Color Picker in Stencil
Use the eyedropper to pick a color on the image.
Add a color to your palette.
Save colors to your palette.

As mentioned before, you’ll want to use similar hues for non-living objects in images. If you have an image with people or food, try not to use skin color or the food color as the font. Use black or white font (depending on the background) with photos with people.

Stick with 3-4 colors at the most, which is called a small palette principle. People generally like to combine colors that are relatively close or exactly match, with the exception of highlighting an element of contrast. Many people would like to see visual cohesiveness rather than a blast of color.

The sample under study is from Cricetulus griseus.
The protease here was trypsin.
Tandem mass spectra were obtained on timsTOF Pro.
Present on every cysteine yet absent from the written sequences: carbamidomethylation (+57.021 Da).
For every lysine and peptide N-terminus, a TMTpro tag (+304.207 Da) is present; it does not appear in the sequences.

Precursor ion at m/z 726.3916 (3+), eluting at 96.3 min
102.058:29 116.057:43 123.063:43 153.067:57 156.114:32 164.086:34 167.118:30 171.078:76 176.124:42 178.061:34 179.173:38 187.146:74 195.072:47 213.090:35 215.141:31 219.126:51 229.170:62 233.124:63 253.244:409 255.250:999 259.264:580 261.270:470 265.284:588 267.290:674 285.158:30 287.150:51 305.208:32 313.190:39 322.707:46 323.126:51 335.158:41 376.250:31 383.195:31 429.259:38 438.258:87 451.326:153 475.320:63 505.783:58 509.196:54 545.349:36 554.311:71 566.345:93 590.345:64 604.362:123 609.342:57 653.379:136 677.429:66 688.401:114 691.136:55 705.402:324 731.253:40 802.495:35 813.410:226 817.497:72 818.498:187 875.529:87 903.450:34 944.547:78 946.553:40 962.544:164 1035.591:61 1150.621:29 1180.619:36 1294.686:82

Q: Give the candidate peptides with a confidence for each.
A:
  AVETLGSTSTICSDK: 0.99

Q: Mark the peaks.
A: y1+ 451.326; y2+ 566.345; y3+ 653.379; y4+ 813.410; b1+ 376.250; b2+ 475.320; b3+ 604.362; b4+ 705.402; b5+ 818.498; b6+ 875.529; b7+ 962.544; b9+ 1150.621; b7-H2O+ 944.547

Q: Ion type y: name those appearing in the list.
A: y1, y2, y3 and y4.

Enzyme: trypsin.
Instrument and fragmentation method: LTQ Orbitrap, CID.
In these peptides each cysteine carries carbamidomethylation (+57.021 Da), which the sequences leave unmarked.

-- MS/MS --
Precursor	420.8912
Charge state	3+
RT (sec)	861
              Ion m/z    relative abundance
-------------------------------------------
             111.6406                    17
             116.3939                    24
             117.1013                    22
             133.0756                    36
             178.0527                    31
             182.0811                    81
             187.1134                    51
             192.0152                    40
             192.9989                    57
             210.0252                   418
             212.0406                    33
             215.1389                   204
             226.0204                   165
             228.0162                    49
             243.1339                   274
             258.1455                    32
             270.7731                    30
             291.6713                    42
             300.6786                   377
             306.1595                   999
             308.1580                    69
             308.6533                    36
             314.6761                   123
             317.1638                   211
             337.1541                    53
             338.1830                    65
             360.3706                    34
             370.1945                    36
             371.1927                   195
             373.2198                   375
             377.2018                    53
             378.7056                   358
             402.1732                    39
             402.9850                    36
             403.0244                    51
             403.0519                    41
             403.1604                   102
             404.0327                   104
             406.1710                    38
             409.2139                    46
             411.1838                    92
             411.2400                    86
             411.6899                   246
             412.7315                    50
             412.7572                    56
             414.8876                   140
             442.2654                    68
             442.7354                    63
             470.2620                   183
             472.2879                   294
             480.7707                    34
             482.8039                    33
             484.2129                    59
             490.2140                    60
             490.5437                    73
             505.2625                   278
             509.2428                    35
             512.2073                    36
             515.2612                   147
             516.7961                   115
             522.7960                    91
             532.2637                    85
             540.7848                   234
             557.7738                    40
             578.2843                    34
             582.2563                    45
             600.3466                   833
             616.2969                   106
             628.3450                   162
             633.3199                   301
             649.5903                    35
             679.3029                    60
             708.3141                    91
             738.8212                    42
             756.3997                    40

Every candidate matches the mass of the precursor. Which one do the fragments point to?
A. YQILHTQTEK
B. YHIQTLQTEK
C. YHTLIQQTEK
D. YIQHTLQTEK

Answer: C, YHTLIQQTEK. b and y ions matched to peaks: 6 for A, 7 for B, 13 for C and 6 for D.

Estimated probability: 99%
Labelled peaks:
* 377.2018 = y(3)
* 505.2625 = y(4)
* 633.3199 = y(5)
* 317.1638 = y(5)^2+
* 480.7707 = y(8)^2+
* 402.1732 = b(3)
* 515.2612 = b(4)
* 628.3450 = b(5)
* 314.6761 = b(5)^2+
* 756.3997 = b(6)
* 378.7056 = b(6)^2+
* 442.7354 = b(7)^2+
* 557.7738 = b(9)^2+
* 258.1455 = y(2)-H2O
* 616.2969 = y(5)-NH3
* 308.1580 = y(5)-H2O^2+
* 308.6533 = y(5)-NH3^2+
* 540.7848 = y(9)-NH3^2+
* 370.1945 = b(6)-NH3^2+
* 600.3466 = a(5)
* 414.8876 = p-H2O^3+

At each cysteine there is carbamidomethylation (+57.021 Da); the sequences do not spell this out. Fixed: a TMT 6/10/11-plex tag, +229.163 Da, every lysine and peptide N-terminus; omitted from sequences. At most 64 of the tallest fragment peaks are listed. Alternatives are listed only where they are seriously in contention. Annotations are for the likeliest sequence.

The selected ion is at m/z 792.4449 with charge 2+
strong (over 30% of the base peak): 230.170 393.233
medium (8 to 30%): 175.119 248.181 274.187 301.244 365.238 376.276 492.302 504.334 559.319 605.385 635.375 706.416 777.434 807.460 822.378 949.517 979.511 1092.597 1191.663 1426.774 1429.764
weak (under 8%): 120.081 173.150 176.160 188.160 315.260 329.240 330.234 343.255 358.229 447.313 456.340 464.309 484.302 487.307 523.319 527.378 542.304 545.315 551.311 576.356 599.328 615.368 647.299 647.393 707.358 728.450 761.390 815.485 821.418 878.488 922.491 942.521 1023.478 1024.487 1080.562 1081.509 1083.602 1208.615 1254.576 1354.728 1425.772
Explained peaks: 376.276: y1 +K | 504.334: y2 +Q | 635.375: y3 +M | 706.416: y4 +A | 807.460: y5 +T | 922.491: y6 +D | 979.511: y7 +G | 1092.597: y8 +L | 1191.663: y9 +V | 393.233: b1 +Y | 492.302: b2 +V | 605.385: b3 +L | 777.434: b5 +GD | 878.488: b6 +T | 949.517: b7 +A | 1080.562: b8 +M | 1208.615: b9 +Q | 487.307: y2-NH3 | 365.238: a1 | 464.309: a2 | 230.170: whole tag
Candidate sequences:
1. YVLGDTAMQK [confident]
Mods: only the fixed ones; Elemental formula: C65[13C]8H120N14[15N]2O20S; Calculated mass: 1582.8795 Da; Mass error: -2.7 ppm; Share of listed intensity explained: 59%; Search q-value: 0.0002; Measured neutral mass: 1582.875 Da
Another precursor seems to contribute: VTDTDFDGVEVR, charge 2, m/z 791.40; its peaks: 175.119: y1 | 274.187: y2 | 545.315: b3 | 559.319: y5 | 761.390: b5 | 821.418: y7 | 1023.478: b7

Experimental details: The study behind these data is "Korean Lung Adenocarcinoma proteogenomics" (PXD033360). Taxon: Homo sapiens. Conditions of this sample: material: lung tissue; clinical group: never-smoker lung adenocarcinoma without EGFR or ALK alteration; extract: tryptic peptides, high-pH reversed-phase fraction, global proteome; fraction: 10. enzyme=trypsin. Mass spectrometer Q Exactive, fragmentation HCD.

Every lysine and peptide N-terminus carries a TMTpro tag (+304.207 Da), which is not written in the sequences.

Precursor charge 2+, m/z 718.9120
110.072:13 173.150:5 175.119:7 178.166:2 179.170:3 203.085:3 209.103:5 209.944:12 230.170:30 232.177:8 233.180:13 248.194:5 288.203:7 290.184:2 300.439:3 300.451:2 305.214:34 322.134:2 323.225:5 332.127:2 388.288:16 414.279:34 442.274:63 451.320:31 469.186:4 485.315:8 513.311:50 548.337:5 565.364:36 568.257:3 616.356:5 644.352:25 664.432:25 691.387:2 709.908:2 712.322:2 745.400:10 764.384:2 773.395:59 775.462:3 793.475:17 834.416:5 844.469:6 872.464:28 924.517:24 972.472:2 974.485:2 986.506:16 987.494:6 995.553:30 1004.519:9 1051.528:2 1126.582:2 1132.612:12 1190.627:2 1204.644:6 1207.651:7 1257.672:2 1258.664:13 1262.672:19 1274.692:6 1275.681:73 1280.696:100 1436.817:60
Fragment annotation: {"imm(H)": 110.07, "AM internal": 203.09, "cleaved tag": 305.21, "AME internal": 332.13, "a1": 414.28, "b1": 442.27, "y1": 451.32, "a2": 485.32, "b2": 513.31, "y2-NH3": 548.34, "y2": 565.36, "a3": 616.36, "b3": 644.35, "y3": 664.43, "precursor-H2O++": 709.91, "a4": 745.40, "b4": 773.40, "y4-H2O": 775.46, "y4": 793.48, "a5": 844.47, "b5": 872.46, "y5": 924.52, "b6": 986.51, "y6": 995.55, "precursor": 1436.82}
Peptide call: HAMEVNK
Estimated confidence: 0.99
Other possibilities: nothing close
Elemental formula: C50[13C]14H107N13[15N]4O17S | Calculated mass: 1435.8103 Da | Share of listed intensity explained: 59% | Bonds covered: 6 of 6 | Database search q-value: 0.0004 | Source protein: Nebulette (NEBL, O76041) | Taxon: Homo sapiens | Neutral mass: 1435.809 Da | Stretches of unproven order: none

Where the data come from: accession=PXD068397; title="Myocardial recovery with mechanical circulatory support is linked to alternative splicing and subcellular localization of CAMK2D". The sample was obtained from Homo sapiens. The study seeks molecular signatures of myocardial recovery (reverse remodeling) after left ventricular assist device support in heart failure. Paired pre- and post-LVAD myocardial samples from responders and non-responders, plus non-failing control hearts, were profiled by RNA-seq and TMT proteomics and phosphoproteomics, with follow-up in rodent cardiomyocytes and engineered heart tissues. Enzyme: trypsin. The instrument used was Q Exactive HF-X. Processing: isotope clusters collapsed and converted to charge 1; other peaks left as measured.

In this example, I use the color of the outside of the peach for the font. This brings the image together and allowing the inside of the peach to be the element of contrast.

Sweet Peaches
Use a color picker to use similar hues in an image.

Use the power of color to enhance your products or services in your images.

If you’re unsure of what color to use and combine, then check the Munsell color chart to help guide you. Use color to your advantage!

Let us know in the comments how you create color combinations in marketing.

Color Combinations for Powerful Marketing and Branding #visualcontent #colors